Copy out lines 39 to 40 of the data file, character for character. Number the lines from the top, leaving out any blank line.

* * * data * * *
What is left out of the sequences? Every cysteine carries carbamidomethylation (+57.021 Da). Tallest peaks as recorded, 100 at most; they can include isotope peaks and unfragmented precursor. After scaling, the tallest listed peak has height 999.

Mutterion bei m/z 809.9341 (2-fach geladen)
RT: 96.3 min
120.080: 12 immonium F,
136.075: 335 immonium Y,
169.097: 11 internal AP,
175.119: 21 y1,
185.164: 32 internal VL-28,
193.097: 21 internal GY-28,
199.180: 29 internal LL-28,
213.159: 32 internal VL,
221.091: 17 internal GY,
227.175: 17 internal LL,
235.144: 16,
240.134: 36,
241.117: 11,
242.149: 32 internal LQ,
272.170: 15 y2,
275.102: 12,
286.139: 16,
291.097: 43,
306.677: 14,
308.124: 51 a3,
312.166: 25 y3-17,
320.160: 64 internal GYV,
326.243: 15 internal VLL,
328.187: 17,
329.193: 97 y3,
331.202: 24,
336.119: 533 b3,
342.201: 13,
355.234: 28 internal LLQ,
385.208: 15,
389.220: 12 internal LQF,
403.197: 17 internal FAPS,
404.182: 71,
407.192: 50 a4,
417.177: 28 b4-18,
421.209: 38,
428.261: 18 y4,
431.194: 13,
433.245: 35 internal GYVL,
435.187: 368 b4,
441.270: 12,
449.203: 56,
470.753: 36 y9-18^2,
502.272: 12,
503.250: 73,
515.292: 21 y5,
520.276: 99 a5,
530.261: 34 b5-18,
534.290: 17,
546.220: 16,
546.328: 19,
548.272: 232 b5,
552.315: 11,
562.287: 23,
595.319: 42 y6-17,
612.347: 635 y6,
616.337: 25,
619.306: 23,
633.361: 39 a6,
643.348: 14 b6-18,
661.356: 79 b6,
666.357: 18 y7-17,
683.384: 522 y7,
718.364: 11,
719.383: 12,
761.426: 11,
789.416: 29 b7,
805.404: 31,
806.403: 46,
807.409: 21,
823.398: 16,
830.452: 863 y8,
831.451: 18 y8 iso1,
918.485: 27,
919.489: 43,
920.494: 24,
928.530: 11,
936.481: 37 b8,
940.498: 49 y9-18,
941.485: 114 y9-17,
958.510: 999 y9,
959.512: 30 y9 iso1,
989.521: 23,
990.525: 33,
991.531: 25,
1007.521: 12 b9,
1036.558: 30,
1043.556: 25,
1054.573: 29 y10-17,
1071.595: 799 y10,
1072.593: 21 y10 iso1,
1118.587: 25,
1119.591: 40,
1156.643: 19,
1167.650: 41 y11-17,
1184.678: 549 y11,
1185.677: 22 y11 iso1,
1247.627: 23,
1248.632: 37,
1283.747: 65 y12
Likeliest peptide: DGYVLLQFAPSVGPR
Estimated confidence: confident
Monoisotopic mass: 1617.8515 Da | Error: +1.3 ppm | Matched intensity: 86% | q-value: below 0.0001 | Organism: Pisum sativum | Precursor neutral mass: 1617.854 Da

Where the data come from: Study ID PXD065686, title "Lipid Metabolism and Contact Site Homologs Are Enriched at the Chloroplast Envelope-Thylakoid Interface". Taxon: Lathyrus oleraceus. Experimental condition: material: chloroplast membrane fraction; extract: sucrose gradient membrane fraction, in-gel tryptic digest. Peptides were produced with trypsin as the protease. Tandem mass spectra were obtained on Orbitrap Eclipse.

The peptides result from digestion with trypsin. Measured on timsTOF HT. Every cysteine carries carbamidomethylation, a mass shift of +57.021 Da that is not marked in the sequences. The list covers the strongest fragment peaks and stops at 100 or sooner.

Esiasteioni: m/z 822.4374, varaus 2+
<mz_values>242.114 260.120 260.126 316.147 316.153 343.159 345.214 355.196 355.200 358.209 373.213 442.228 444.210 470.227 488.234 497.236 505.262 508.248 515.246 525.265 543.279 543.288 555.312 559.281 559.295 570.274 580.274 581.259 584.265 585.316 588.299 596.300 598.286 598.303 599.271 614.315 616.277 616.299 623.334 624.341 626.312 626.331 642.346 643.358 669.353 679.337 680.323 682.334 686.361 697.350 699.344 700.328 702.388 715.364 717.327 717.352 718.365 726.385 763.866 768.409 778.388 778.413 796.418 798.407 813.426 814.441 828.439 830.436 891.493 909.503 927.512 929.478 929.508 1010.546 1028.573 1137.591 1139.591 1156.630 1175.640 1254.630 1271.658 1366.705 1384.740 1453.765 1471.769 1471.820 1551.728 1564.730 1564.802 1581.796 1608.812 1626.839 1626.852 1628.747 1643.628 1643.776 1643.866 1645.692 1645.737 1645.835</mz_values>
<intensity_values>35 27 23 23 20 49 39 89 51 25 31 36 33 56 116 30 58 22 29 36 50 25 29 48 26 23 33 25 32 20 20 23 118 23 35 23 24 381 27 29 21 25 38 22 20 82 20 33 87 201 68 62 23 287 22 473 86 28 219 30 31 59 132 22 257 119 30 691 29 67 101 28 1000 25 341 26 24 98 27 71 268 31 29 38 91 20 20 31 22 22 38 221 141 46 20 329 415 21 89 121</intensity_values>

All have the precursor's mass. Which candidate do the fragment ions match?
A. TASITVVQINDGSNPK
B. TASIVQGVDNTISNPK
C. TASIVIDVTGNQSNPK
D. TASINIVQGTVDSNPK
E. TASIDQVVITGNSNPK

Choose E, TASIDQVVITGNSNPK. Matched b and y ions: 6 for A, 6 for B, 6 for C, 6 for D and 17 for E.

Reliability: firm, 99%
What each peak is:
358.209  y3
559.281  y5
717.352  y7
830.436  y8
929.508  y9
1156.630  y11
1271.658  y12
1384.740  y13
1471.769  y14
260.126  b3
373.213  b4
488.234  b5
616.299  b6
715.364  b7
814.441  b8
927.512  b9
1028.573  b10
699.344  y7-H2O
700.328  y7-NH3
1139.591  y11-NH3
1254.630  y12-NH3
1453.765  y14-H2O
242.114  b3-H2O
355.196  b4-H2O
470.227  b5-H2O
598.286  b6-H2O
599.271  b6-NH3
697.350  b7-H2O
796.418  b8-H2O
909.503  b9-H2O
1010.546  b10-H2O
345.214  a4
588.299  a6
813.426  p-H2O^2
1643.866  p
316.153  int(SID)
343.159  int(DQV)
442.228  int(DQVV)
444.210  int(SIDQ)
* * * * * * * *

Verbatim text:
421.209: 38,
428.261: 18 y4,